• Standard gamble
  • Time trade-off
  • Person trade-off
  • Discrete choice experiments
  • Rating scales
  • Swing weights

The general idea is to ask people about hypothetical case scenarios, and to derive from those responses the weights that reflect how people value different domains of wellbeing. For example, in a discrete choice experiment (DCE) respondents are asked to select one of two hypothetical persons with different poverty profiles which they would consider most worthy of public support (figure below). When a large number of these responses are gathered, for a combination of different hypothetical persons, it is possible to determine which of the domains of wellbeing people place a higher value on.

Answering these questions is not easy (try selecting a person from the example above), and tools need to be carefully developed, tested and adapted to different needs and contexts. The fact that the health sector already uses them quite widely, should encourage us to think that the methods can be expanded and applied to other areas of development.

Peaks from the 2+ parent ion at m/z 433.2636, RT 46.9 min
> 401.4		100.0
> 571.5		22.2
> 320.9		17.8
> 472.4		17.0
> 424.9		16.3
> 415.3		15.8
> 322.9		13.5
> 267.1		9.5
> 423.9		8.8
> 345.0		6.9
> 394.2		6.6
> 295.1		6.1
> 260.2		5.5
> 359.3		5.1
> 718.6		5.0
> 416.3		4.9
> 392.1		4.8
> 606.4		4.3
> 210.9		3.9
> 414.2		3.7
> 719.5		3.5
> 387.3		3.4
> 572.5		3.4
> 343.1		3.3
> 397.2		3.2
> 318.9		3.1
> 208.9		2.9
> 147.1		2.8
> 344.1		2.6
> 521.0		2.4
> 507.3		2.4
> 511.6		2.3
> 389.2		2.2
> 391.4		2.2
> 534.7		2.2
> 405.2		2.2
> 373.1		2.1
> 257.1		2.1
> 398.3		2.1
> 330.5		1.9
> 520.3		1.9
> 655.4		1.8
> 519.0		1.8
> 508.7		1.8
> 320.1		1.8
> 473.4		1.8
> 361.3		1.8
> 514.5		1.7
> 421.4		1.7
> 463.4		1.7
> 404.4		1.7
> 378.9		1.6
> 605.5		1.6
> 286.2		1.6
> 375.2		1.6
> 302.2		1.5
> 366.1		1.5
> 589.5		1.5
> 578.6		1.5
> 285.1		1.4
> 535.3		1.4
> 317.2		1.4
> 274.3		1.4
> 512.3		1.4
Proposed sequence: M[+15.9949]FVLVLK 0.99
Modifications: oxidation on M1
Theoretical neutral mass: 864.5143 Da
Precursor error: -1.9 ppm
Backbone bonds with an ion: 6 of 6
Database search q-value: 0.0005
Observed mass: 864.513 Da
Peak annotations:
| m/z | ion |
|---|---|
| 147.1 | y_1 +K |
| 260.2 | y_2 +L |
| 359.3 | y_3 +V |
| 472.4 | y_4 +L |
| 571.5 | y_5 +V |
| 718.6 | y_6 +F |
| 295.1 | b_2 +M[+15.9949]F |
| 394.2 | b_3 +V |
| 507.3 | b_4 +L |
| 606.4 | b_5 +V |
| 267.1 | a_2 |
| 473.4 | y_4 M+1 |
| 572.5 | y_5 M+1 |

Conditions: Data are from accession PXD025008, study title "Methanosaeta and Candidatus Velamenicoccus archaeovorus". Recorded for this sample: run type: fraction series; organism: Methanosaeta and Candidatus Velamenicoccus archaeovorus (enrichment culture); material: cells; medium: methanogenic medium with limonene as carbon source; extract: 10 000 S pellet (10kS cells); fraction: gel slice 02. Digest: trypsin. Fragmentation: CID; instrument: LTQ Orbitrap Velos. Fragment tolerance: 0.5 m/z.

A more important issue is to recognize that different people may hold different opinions, so arriving at a single set of values may not often be possible, and that the aim perhaps should be to determine a plausible range of values. It is nevertheless important to recognise the values of different groups of people, for example, donors and communities affected by a development intervention, or groups of specific beneficiaries of a programme (women, children, those living in a certain area, etc.), to be able to have a sense of how interventions may affect their wellbeing in different ways. Group-based methodologies for eliciting weights can also be used, but have their own set of difficulties, especially when power dynamics are involved.